• More franchisors are filling their franchise sales positions by hiring franchisees to do the job. Franchise salespeople had better take notice of this trend. Franchisors are starting to reject the notion of “franchise sales specialists” because of the overall lack of skill development and unwillingness of franchise salespeople to stay current with how buyers buy franchises. Franchisees are credible and they know the business from the trenches. Need to hire a new salesperson? Take a look at your current or former franchise owners as part of your search.
• More young people are buying franchises. This year, the number of franchise owners in their 20’s spiked. For the first time, 50% of franchise systems now have franchise owners in their 20s and 97% have owners in their 30s. College graduates in a dismal job market are turning to franchise ownership as an alternative. Recruiters should consider young candidates who lack money or skills but might have family support. No doubt some shady franchise salesperson has recently uttered, “Do you know where your mom keeps her checkbook?” Kidding aside, franchisors had better start training franchisees how to deal with extra pressure and dysfunction family businesses sometimes create.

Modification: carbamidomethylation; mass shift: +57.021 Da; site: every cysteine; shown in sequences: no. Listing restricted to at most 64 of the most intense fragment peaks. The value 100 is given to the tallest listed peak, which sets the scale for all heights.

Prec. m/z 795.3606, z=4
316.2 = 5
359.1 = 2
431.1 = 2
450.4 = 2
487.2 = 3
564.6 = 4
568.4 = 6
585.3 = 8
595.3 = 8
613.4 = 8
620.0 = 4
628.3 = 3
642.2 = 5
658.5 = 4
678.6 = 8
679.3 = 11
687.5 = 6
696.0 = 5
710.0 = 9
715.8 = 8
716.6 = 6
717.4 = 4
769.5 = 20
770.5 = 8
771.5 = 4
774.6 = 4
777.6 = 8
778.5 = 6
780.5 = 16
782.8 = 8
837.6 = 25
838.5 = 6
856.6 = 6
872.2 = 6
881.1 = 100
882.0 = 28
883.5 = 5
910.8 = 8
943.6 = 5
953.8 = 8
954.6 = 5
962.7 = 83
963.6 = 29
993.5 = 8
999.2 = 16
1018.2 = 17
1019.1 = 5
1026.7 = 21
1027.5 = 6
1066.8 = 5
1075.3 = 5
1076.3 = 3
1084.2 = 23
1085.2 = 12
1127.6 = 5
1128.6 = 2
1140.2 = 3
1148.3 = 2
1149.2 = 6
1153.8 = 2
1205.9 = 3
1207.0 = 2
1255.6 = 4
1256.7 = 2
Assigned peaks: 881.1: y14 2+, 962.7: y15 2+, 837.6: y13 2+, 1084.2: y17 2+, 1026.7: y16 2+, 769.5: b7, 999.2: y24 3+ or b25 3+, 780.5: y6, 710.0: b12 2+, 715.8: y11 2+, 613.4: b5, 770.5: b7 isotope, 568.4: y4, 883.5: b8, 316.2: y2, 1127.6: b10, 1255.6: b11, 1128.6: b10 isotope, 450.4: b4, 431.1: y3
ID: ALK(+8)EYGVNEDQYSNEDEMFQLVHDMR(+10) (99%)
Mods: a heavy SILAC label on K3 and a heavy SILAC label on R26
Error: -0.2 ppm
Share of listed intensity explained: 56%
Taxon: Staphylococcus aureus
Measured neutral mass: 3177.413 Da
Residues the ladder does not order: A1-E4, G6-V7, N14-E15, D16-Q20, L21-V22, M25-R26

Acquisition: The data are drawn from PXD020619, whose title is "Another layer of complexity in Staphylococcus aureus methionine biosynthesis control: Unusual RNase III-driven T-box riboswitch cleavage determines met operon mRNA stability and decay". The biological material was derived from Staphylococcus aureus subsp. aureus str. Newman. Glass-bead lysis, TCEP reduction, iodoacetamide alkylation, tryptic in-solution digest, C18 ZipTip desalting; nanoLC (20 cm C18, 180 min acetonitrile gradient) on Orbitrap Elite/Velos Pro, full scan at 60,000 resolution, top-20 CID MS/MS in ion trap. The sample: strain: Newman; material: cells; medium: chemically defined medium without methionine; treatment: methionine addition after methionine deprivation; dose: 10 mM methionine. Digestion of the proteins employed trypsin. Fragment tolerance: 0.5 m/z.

• Culture sells. People want to associate with brands that aren’t just successful but that fit nicely with their own values and priorities. They want a culture that’s fulfilling and fun. Here’s the thing about culture: You can’t fake it. If you build a great culture and back it up with solid systems and marketing, expansion will naturally follow, and your franchisees will turn into your best brand champions. Amit Kleinberger, CEO of Menchie’s frozen yogurt, the dominant brand in the self-serve frozen yogurt segment says, “People don’t buy the ‘what,’ they buy the ‘why.’” By this he means while franchise buyers are interested about how a franchisor gets their product and services to market, they really want to know what a franchisor values and stands for.
If you haven’t attended this conference, consider doing so next year. This is the best source for detailed, tactical information on franchise development, and we recommend sending as many people from your team as possible.
What were your takeaways from this year and what do you intend on doing to make sure your brand doesn’t miss growth opportunities due to low performance?